So it may come as a surprise that Elias' latest project is an album that has soared to the top of Billboard's classical crossover chart. The Prayer Cycle (Sony Classical) is holding fast at number six, not far below the new Star Wars CD.
It's a multilingual, New Age-y, nine-movement choral symphony featuring Alanis Morissette (yes, Alanis Morissette) singing in French and Hungarian. Linda Ronstadt croons in Spanish; James Taylor performs a medieval prayer; and Israeli artist Ofra Haza sings a duet, Forgiveness, with the late Pakistani-Muslim, Nusrat Fateh Ali Khan. There's a personal chant by Perry Farrell, the punk rock singer from Jane's Addiction and Porno for Pyros, who apparently has been exploring his Jewish roots.&'009;
Elias, who composes free music for Amnesty International ads, says he began writing The Prayer Cycle while brooding about the future of the mankind during his wife's pregnancy three years ago. I was nervous about bringing Lilli into this world, he said, and my symphony became a prayer that the future is not like the present.
Morissette telephoned Elias just a few days after he sent an early version of the piece to her manager. She was so taken with the music that she agreed to sing on half the album. Morissette even composed her own lyrics and melodies for the project. We both come from Hungarian lineage, mine Jewish, hers Christian, so we clicked immediately about her singing in Hungarian, Elias says.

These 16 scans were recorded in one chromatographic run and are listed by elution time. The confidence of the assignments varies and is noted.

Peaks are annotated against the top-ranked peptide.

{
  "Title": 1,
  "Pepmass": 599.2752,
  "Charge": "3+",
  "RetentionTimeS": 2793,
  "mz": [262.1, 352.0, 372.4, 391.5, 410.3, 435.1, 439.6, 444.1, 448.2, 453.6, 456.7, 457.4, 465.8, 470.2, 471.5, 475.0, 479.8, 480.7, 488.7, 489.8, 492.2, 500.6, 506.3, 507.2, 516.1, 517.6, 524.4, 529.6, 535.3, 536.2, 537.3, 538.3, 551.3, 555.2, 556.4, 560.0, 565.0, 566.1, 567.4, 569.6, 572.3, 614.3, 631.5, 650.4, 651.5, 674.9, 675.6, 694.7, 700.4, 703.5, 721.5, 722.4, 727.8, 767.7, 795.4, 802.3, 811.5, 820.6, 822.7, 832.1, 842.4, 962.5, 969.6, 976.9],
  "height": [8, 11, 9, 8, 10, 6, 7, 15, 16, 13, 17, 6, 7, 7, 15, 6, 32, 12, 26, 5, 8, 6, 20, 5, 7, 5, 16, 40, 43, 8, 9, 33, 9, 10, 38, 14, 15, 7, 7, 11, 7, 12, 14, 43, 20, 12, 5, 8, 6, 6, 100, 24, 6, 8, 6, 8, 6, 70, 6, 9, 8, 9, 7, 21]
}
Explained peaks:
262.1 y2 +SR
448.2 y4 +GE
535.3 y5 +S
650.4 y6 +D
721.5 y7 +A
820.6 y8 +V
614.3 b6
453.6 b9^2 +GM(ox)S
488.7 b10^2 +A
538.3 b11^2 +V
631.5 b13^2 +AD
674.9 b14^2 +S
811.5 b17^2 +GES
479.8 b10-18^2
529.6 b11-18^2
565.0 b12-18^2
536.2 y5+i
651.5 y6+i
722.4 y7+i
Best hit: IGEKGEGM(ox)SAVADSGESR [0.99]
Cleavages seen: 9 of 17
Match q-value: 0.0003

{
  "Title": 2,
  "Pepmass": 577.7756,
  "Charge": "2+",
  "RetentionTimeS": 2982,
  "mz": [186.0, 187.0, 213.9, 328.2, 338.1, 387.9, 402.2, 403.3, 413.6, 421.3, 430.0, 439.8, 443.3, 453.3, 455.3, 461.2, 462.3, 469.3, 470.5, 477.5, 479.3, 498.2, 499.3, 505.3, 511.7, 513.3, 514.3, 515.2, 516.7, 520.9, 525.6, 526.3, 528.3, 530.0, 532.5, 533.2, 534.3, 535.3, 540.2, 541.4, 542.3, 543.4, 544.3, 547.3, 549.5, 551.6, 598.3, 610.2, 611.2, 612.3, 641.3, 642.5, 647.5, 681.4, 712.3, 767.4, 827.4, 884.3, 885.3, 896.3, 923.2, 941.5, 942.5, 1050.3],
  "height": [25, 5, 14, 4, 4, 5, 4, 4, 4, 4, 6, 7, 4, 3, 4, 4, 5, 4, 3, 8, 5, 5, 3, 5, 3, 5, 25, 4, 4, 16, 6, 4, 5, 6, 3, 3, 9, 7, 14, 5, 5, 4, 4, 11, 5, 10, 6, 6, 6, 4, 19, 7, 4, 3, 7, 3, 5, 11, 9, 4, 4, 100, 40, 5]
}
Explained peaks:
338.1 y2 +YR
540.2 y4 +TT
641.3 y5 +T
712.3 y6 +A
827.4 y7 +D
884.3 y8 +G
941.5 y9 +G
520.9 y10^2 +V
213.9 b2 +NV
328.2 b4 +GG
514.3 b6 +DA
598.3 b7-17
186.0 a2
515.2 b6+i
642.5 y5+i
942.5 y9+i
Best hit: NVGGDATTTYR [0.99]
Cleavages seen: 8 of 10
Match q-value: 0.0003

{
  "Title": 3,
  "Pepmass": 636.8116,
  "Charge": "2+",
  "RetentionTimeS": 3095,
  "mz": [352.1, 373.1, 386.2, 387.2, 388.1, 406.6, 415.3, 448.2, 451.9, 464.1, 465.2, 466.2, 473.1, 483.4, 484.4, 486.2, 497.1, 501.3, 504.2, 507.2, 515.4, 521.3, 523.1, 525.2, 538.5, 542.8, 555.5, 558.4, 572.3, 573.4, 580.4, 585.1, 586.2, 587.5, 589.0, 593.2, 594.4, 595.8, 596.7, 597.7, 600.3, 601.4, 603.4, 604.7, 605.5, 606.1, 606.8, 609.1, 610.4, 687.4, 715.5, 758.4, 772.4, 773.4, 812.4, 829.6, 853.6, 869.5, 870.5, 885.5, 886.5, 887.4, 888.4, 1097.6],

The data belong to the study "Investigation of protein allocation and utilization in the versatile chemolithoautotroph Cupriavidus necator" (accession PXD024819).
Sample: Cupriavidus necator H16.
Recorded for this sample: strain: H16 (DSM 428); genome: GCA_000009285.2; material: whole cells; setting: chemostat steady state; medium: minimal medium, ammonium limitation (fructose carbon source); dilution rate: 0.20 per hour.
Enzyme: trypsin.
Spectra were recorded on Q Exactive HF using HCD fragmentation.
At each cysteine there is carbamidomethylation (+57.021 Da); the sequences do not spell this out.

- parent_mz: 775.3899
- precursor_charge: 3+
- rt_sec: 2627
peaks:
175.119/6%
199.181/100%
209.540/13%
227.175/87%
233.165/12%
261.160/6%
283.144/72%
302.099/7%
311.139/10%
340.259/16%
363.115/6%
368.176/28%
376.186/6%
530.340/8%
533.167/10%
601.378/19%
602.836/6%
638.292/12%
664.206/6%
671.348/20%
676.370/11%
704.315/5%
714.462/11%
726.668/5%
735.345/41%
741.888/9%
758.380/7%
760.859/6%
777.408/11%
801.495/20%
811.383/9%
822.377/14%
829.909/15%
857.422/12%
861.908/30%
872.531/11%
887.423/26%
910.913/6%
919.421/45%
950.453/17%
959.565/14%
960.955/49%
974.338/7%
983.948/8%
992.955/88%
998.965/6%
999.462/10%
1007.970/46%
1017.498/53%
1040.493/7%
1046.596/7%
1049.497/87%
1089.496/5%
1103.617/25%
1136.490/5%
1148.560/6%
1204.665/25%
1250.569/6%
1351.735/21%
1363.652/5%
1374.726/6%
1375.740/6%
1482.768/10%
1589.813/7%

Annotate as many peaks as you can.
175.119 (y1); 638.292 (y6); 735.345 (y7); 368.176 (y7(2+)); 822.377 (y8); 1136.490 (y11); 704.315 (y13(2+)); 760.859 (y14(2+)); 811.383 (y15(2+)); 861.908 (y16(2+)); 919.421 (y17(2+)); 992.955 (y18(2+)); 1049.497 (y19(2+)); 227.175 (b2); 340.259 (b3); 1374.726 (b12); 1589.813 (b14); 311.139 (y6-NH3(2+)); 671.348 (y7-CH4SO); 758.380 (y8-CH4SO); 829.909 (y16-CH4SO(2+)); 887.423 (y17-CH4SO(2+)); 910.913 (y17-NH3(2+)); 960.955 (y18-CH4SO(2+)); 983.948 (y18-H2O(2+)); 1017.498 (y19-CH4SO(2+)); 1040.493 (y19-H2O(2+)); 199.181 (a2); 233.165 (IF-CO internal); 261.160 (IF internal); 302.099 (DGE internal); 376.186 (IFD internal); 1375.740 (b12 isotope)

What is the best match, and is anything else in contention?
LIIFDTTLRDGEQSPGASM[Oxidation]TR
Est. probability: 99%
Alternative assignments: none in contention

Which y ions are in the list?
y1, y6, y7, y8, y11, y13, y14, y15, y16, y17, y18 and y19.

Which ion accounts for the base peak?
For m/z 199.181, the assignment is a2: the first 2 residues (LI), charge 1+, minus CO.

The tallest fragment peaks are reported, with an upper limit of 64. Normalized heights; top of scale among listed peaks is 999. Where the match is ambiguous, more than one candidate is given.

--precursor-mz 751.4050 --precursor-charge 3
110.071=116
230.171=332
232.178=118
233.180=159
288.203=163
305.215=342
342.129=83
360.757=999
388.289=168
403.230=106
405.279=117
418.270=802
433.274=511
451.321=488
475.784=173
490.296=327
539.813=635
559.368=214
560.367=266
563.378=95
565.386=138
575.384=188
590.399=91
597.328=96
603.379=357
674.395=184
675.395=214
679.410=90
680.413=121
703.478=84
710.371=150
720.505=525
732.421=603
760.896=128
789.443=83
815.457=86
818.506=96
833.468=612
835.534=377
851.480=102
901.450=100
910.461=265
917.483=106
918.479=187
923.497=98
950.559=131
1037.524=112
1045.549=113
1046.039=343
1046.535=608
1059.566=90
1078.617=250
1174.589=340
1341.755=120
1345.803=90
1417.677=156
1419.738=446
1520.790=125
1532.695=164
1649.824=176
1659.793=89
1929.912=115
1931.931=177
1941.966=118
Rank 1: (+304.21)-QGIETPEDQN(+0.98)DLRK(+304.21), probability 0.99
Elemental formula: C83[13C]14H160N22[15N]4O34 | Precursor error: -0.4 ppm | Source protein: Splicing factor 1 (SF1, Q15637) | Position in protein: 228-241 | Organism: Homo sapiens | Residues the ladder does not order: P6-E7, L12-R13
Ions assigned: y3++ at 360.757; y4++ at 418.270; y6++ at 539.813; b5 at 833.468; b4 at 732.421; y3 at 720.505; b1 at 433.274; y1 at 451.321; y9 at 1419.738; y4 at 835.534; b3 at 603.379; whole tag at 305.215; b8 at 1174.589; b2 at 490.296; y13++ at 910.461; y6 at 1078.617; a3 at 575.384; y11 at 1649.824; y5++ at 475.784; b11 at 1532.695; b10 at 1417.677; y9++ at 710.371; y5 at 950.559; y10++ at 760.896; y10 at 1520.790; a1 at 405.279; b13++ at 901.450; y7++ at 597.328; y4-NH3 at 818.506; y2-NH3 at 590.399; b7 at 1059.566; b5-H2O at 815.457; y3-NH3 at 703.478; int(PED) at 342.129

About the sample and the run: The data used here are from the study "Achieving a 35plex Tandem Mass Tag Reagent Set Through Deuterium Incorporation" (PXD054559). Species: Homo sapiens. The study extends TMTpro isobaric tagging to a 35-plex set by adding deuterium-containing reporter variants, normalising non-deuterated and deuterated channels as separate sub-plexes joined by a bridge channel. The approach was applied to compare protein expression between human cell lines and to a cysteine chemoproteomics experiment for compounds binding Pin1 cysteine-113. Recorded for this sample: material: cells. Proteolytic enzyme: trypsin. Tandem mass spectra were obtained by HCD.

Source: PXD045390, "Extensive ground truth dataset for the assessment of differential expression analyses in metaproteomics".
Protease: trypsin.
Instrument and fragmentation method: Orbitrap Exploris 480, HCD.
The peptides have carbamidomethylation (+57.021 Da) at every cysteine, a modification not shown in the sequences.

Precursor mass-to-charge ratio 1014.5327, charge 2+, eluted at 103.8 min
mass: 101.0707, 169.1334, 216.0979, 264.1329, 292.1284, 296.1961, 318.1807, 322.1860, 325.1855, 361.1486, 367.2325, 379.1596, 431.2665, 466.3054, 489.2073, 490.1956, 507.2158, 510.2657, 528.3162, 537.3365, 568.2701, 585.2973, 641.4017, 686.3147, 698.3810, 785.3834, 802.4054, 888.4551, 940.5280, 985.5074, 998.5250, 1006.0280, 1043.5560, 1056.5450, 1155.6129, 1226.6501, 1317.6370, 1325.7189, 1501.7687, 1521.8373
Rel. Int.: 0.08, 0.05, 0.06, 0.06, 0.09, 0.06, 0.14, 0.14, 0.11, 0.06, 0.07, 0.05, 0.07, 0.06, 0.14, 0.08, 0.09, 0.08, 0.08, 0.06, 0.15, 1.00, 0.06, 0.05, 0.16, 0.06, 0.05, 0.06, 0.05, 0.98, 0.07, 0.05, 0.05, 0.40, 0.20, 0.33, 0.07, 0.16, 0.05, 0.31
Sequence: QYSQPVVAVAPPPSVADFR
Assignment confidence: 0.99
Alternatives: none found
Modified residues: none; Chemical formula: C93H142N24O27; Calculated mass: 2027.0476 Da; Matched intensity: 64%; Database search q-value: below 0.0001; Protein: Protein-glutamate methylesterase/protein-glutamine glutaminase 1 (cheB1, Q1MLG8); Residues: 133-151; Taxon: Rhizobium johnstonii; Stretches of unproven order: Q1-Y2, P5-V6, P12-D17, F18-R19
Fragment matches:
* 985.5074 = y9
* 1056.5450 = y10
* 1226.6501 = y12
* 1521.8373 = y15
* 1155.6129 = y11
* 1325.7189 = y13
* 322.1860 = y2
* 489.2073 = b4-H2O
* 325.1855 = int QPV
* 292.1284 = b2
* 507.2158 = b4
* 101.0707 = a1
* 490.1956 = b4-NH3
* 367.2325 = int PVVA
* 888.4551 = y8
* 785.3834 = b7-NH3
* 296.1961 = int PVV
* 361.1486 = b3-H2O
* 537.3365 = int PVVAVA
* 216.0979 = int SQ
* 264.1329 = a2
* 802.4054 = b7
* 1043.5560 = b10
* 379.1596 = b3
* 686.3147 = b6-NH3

Yet the composer was jittery when Morissette, the big rock star, arrived for her first recording session in L.A. But after the first 10 seconds I was at ease, Elias says. Alanis was totally cool. And I was just awestruck by her ability. She's only 24, but she can hold her own with people like [African artist] Salif Keita.
Sadly, Nusrat Fateh Ali Kahn unexpectedly died before he could finish recording his duet with Ofra Haza. The Jewish artist had to improvise to fill in the blanks. Nusrat Fateh Ali Kahn was so open and excited about working with an Israeli singer, Elias says. He knew that we were breaking cultural and political boundaries. -- Naomi Pfefferman, Entertainment Editor.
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